But aside from the history, it’s the community aspect of the festival that really resonates with Anna, and over the six or so years she’s been involved with Ziegenmarkt, she’s had the opportunity to witness the very best of public spirit in the people she has come to know and love.
“I see it all the time in the Barossa,” Anna says thoughtfully.
“And it’s not just Vintage Festival, it’s all over the place, sporting clubs, service groups, school committees. I see generations of families that continually put their hand up.
“It’s what makes a community a community; people are willing to give up their time and effort and they want to see things succeed and move forward, and they have great pride in that too, making sure we’ve got a strong and caring community.”
If there was ever a time where that was needed most, it’s now, through the prevailing uncertainty of a pandemic.
“For me it highlighted that we really are surrounded by lots of great people. The people in this region really quite genuinely care about each other,” says Anna.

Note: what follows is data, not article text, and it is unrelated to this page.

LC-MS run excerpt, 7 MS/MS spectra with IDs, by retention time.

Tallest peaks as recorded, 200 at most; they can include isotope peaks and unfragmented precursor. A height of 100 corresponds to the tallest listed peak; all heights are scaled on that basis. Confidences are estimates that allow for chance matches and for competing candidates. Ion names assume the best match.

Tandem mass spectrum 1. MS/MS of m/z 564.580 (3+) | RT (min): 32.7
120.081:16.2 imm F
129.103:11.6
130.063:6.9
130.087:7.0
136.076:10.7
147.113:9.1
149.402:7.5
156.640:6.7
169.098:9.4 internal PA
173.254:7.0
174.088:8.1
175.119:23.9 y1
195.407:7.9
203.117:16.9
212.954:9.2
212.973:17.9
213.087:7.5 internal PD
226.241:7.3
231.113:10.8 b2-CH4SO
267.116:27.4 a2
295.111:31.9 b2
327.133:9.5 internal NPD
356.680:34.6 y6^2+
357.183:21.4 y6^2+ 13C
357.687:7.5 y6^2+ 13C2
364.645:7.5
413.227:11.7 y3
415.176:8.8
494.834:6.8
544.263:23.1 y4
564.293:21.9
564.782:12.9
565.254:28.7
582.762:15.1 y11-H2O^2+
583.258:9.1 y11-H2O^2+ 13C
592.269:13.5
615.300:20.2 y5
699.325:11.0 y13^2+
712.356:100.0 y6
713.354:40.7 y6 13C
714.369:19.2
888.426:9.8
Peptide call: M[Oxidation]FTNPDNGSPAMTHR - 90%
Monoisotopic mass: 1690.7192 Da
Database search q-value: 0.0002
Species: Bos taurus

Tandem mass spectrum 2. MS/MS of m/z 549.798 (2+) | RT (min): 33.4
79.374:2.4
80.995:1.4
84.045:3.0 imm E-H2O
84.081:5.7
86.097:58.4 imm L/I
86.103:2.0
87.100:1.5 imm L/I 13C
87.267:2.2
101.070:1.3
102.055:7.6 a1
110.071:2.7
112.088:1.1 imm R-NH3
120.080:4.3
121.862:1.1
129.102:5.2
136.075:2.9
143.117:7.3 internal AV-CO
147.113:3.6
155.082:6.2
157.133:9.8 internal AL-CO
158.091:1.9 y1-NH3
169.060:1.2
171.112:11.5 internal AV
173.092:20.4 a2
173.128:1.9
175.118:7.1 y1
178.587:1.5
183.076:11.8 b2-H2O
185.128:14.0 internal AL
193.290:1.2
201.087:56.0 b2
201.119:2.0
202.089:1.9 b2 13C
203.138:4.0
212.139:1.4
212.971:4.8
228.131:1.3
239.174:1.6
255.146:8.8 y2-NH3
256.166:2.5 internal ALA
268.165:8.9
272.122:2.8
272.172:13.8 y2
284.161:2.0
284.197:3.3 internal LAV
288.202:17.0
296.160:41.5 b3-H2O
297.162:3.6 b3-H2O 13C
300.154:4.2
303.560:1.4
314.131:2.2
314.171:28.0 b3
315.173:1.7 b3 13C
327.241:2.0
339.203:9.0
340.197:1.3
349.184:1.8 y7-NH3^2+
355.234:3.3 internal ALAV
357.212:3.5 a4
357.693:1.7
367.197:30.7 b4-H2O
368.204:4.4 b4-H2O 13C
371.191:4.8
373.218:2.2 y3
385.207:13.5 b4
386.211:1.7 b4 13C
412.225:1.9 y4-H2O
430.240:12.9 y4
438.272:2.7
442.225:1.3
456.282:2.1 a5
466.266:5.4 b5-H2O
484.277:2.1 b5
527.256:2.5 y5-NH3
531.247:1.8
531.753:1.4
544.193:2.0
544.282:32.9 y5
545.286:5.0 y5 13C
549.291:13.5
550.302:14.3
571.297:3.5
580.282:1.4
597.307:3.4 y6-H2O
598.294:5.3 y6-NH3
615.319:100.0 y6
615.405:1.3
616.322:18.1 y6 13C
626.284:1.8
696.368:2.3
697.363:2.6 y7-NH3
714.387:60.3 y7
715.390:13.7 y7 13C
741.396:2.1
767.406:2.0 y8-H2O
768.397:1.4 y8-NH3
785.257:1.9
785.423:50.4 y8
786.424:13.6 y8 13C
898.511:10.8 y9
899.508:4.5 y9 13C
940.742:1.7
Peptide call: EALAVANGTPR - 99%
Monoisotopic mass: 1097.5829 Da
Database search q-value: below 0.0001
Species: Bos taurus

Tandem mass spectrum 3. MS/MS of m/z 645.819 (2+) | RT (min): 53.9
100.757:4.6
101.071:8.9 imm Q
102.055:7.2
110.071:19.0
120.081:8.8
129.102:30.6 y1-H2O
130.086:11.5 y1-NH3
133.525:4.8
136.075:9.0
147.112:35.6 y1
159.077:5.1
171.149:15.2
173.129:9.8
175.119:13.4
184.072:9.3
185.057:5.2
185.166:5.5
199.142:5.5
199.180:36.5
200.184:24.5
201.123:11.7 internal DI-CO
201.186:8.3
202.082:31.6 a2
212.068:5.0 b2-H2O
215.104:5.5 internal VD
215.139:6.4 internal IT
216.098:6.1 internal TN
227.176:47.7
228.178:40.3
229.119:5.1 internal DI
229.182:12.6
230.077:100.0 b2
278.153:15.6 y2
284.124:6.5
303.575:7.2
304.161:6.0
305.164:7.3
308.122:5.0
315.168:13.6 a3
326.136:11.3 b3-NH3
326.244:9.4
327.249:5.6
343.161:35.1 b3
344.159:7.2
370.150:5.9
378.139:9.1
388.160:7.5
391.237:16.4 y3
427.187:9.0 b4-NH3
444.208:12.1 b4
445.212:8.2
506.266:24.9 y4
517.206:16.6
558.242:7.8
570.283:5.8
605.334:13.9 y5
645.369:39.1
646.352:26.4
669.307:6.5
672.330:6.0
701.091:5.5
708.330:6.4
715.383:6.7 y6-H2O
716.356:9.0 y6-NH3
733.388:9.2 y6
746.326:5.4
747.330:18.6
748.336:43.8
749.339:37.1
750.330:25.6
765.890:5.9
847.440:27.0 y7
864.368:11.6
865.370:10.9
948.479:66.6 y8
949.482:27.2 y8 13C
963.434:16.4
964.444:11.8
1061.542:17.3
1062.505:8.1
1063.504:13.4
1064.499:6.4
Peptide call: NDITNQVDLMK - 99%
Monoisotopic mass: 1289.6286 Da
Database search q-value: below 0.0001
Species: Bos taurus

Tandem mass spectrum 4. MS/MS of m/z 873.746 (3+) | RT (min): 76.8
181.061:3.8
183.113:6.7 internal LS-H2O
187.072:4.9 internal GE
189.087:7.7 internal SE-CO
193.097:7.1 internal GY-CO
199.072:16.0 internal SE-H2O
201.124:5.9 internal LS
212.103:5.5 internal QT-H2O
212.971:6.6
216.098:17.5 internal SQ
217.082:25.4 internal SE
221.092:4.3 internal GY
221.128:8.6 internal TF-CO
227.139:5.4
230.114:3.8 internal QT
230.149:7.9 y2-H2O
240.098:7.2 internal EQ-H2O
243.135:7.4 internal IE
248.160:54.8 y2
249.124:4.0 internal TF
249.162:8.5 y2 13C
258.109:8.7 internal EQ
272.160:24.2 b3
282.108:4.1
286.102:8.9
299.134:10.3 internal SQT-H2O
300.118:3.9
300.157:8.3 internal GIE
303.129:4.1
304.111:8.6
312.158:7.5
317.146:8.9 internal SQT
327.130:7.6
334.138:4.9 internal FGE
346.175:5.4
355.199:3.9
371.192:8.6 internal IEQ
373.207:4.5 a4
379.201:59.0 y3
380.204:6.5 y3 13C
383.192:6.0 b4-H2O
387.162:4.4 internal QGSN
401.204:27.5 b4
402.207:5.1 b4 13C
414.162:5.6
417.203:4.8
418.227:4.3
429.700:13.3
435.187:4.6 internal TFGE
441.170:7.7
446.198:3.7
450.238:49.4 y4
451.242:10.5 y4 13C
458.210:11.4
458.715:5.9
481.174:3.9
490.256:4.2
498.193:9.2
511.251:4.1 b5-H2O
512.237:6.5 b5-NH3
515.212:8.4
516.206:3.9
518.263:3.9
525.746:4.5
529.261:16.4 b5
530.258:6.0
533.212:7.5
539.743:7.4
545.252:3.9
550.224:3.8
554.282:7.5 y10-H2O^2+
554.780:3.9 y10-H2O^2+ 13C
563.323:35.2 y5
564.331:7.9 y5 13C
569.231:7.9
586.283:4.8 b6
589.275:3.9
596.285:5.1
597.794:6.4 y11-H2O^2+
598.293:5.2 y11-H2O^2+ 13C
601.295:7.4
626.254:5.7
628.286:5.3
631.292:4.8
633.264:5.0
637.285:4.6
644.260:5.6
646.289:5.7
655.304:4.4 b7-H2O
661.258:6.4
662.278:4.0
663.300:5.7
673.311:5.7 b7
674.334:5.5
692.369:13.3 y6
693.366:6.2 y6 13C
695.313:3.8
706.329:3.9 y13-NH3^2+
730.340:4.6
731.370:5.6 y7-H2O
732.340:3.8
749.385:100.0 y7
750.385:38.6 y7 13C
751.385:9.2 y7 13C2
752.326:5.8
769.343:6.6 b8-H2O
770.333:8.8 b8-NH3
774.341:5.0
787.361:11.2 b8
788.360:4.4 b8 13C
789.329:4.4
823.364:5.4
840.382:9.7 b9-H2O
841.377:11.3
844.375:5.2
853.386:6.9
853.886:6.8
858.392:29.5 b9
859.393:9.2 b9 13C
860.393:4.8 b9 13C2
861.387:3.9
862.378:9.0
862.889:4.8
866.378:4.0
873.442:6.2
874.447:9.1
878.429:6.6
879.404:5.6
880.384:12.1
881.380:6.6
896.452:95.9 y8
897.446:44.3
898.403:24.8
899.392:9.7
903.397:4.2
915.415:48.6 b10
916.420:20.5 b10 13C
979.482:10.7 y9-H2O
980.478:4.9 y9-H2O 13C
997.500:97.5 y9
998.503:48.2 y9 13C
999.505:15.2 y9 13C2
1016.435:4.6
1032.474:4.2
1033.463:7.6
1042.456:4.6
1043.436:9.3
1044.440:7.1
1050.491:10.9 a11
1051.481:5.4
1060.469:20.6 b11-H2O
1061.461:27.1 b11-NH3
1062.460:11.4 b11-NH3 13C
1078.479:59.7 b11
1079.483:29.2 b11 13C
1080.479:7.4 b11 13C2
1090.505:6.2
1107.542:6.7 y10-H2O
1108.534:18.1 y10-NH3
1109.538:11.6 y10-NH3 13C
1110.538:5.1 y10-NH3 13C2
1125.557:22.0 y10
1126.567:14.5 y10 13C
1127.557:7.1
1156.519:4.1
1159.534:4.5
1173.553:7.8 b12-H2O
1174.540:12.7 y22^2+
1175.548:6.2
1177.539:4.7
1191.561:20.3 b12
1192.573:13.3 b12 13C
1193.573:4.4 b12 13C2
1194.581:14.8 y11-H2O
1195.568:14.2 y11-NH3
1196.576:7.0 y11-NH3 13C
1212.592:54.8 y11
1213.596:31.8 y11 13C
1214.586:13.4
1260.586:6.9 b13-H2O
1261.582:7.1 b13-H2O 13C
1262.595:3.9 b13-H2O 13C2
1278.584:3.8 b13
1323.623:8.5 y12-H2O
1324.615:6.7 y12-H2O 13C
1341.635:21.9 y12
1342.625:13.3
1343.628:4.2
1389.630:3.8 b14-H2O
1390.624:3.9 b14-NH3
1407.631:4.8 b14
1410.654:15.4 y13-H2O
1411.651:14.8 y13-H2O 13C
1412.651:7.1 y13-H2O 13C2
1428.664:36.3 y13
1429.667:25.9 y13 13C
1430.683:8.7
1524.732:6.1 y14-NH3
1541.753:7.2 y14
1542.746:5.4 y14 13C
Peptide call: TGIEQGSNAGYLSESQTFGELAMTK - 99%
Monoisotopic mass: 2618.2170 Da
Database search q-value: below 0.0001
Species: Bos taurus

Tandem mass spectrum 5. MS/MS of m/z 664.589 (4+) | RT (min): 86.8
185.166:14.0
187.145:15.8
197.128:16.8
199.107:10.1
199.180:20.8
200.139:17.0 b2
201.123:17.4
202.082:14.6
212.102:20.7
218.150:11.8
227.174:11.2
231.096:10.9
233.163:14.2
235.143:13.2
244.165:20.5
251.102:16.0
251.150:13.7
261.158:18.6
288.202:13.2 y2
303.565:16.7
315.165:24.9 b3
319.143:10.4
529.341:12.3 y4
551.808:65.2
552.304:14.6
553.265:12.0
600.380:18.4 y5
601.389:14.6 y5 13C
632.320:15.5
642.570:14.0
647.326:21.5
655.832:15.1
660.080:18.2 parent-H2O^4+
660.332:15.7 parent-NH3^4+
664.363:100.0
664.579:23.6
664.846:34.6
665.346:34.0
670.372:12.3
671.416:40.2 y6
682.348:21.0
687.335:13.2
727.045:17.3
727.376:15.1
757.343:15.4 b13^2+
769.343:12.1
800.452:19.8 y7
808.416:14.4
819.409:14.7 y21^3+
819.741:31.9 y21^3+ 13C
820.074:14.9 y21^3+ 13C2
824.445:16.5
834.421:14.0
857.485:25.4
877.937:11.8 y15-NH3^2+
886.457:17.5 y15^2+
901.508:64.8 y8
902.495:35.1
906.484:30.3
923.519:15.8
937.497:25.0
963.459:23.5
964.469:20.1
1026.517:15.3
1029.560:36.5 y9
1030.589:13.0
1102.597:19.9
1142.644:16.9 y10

“I think we realised that if we can get through a year like that where there has been so many ups and downs, we can pretty much get through anything.”
While Anna describes herself as one of the “lucky” ones to have not lost her livelihood, Tanunda stationery and design business, Daisy loves George, like everyone, she has not emerged from the pandemic completely unscathed.
Convening Ziegenmarkt is one aspect of post-COVID life she has chosen to shelve.
“After what was a pretty wobbly year, I really needed to focus on our business and make sure that stays strong this year,” she says, casting a final glance across the sunny square, which will, come April, be transformed once again under new leadership.
“I was really lucky, I had three great committee years. I’ve met some really amazing young people through the Young Ambassadors who sat on the committees, and I had some really great support from my own family and some friends that worked on the committee with me.
“It’s certainly not a one person job, it takes a lot of people to pull it together.”